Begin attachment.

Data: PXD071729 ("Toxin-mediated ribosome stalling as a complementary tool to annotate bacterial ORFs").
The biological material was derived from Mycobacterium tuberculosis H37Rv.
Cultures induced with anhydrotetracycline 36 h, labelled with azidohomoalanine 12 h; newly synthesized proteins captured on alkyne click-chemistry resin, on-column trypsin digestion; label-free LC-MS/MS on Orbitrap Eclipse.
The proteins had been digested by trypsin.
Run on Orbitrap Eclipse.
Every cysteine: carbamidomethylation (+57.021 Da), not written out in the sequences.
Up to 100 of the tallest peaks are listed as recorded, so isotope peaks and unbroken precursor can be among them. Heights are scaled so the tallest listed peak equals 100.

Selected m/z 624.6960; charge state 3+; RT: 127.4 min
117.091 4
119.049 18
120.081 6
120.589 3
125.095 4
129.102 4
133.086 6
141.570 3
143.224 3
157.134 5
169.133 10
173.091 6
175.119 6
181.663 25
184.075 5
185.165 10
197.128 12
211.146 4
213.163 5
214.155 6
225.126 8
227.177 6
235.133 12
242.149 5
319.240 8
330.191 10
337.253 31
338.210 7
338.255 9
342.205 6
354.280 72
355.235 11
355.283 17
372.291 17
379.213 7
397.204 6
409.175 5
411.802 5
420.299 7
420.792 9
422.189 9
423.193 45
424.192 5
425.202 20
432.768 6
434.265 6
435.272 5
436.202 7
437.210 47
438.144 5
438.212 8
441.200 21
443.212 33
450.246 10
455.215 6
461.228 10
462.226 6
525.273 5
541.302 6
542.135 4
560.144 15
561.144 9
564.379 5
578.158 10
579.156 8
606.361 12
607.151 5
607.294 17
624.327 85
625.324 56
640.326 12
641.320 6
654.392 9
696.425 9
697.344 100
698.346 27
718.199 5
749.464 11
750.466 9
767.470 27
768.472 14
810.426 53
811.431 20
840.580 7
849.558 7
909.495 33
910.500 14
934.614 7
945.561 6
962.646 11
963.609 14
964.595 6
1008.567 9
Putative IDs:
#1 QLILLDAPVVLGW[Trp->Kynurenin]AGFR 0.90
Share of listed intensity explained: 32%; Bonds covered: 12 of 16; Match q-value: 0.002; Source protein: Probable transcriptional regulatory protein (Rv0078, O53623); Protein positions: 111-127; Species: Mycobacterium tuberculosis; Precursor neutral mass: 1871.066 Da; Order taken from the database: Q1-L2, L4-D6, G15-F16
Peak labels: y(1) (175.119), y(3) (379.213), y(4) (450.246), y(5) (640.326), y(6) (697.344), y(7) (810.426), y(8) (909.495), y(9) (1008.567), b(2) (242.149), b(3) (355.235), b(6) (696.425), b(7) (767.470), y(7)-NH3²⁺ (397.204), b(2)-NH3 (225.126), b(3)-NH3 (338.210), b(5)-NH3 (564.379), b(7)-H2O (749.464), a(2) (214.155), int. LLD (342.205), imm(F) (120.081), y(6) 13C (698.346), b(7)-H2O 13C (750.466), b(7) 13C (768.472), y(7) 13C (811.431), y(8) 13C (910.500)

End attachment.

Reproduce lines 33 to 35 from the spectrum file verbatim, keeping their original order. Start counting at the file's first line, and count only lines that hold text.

319.240 8
330.191 10
337.253 31